Battered Bastards of Bastogne by George Koskimaki

George Koskimaki wrote three books on the 101st Airborne Division. They are 1) D-Day with the Screaming Eagles, 2) Hell’s Highway: Chronicle of the 101st Airborne Division in the Holland Campaign, September – November 1944, and 3) Battered Bastards of Bastogne. This is a review of book three, Battered Bastards of Bastogne. George Koskimaki offers unique insights, as he was 101st Airborne Division commanding general, General Maxwell Taylor’s radio operator.

Battered Bastards of Bastogne fleshes out in vivid detail the entire story of the Screaming Eagles’ valiant struggle. It gives us information not covered in the other books by interweaving the stories of 530 soldiers interviewed who were on the ground or in the air over Bastogne. They lived, made this history and much of it is told in their own words.

The story of the Battle of the Bulge is amazing. We learn how little time had passed from the Holland Campaign before the 101st is pulled from being their reserve role. We see ill-equipped they were in terms of weapons. We find out their equipment and uniforms had not been replenished after Market Garden/Holland Campaign. We hear the often-told story of the lack of winter weather gear. We see how stupid some were in tossing their limited cold weather gear like over shoes when the weather was a little less cold at the beginning of the battle. We see circumstances with General Taylor being called back to the USA for a staff conference, the shifting of key senior NCO’s due to enjoying their time off line too much, and how the division moved into combat via ground transportation for the first time.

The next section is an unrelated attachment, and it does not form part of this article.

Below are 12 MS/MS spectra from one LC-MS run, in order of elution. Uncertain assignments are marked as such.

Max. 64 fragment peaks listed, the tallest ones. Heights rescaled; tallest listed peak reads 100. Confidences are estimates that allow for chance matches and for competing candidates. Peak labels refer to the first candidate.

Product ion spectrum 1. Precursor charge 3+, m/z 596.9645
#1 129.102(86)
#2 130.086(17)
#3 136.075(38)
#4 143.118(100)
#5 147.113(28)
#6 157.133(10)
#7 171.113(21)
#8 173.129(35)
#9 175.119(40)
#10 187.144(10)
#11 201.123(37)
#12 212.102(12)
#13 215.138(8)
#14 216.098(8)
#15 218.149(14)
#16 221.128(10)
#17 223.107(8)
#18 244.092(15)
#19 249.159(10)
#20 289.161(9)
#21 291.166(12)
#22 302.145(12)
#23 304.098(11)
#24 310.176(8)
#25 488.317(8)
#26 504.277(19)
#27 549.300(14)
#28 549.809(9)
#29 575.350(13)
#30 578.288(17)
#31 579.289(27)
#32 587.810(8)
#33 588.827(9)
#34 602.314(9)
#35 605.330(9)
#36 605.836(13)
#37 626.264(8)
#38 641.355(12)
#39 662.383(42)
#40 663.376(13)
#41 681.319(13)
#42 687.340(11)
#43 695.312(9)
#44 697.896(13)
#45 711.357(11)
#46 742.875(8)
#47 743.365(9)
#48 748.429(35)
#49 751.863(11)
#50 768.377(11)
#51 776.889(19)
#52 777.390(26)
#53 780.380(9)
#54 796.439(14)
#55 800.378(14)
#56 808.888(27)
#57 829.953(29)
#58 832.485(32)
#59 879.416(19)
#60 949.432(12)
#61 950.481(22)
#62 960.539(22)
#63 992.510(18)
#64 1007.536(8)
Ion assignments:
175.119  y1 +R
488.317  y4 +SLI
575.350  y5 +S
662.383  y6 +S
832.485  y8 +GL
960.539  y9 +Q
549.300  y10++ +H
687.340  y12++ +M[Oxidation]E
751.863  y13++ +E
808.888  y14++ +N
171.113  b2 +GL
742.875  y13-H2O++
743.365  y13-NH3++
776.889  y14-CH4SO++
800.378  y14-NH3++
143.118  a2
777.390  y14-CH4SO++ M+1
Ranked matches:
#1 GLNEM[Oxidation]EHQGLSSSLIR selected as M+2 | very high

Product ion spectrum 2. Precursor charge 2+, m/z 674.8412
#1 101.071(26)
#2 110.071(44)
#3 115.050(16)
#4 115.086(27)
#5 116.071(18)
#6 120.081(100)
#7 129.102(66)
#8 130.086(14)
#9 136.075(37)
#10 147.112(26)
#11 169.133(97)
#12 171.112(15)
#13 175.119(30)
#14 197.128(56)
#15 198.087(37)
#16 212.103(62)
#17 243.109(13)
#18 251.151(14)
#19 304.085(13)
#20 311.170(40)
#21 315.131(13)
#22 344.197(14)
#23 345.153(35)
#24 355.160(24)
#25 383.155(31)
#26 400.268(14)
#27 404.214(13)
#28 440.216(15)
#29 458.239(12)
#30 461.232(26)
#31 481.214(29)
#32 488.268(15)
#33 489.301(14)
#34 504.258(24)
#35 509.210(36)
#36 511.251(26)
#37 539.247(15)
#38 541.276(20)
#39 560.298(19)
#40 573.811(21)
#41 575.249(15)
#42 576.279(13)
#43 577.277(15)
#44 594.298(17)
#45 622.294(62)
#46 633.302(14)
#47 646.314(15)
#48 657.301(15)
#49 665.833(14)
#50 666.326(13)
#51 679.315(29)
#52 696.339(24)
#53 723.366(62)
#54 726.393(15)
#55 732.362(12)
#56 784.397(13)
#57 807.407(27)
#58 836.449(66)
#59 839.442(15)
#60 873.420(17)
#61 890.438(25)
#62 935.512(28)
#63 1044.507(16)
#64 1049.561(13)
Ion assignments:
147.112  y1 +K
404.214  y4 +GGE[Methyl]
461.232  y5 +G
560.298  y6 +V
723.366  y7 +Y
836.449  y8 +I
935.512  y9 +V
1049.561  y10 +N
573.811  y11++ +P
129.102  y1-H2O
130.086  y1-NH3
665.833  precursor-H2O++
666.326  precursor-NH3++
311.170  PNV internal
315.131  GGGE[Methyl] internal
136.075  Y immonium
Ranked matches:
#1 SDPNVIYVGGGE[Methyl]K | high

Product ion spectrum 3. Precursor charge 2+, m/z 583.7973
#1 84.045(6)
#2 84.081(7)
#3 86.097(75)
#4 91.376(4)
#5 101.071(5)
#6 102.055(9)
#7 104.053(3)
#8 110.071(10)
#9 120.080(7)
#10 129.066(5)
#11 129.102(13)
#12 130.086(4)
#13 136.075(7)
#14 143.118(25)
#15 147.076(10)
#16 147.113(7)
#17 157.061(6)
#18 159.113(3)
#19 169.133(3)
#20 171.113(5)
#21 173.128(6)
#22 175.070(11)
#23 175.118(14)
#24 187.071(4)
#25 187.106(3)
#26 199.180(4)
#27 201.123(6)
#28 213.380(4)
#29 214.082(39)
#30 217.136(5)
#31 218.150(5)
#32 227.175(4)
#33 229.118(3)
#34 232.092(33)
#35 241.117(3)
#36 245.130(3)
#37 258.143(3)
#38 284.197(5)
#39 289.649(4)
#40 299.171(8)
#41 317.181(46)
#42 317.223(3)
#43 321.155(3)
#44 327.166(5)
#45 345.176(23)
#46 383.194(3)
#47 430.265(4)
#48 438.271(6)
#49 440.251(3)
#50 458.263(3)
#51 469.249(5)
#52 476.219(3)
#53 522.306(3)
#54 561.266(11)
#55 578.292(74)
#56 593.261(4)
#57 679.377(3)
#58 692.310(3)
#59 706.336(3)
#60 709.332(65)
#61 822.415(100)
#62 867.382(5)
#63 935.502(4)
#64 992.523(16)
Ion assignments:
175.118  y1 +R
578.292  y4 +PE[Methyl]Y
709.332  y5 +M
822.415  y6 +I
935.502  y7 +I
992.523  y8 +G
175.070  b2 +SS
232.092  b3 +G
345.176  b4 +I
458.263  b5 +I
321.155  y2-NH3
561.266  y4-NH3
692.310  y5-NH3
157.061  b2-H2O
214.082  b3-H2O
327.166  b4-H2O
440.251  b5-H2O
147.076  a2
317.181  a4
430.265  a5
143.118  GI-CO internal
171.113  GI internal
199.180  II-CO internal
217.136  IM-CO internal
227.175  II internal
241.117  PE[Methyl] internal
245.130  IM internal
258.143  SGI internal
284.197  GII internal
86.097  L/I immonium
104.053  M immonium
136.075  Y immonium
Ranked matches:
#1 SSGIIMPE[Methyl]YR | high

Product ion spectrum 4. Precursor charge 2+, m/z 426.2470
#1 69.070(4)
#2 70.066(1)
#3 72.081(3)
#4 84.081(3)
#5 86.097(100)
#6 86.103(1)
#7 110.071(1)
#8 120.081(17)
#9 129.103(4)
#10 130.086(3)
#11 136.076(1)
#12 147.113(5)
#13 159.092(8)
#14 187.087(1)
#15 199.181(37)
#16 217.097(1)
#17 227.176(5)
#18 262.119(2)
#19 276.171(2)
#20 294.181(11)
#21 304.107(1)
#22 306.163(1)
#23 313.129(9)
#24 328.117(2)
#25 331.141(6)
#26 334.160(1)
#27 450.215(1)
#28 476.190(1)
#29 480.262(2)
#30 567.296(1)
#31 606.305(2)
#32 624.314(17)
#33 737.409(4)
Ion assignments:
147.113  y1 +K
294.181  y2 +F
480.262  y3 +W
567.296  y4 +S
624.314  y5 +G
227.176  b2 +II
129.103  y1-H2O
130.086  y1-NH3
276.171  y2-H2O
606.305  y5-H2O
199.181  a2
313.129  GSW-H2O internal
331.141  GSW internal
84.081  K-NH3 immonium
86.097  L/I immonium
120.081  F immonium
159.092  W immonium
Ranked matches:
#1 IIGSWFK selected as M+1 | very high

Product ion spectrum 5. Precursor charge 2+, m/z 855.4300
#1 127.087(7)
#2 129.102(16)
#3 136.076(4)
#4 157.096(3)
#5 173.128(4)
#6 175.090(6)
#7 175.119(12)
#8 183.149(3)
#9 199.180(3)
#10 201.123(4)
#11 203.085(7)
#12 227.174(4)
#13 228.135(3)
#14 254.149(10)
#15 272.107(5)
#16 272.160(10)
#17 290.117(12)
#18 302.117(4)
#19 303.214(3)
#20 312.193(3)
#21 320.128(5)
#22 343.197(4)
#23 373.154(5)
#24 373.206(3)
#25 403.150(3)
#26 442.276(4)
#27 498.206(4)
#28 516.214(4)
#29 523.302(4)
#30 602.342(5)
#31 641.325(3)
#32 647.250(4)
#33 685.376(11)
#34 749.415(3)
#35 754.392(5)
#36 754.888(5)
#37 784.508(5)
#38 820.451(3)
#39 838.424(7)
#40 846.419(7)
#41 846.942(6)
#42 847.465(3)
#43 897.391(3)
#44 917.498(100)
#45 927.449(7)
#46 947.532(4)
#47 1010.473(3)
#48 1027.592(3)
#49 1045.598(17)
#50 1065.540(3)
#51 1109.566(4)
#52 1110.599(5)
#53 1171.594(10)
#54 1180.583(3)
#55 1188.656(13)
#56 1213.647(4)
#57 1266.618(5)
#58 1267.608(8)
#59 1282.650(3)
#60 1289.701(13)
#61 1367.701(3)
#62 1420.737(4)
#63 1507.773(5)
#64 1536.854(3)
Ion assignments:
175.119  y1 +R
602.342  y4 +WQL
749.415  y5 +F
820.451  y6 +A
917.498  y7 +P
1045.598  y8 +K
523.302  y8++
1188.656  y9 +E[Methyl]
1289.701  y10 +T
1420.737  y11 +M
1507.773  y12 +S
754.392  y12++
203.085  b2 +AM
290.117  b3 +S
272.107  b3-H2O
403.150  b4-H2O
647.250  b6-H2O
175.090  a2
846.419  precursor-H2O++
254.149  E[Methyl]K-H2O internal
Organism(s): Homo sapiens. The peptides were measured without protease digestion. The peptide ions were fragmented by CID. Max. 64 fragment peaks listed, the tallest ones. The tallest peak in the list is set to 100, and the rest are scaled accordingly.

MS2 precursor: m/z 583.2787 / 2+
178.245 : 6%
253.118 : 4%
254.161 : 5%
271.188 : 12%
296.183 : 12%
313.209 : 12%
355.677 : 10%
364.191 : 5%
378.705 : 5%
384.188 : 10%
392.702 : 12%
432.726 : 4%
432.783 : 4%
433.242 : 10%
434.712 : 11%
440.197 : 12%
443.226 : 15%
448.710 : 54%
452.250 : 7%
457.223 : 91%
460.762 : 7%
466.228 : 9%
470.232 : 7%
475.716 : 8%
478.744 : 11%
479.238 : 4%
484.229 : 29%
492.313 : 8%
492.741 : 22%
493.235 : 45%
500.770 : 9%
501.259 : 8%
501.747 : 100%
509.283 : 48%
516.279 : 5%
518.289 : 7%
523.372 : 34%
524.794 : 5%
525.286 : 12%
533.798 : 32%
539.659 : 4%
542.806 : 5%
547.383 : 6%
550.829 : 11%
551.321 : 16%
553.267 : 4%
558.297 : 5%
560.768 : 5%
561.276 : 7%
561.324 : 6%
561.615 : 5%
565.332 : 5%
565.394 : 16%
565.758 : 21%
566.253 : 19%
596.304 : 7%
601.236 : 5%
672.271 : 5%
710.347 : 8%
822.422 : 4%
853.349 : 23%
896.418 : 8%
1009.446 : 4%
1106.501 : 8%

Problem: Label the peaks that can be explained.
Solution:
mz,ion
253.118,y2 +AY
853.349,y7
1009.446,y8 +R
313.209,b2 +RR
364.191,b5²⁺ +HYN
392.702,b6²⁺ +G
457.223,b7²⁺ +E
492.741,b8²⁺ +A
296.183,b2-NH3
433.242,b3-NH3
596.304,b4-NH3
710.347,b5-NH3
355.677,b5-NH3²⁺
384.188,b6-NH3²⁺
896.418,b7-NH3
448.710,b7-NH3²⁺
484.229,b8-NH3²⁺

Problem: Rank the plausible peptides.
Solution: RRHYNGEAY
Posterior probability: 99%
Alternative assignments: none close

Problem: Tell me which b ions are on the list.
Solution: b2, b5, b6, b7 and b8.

I especially enjoyed the detail and interweaving of the soldiers stories. It is amazing to view moments on the battlefield through multiple points of view. Some readers may find the book hard or even tedious to get through because of the detail. I did not. I found it added to the story. As in the author’s two previous works on the 101st I find the personal accounts gave vitality to the story. It kept it flowing instead of reading like a military after action report. Once again, Mr. Koskimaki did a superb job of telling the history the 101st Airborne Division. I appreciated the way the book is both descriptive and detailed. It gives you a feel that you are there with the men. The author did an outstanding job in this area. This is must reading for any student of World War II history.

Voices of the Bulge: Untold Stories from Veterans of the Battle of the Bulge by Michael Collins and Martin King

Oral histories are fashionable these days. When the oral history is tied to a battle or events that have been reported on repeatedly it is a challenge. “Voices of the Bulge: Untold Stories from Veterans of the Battle of the Bulge” by Michael Collins and Martin King is a book where the writers have used a dozen years’ worth of research and interviews with veterans along with historical accounts of the battle to tell the story through the eyes of the participants.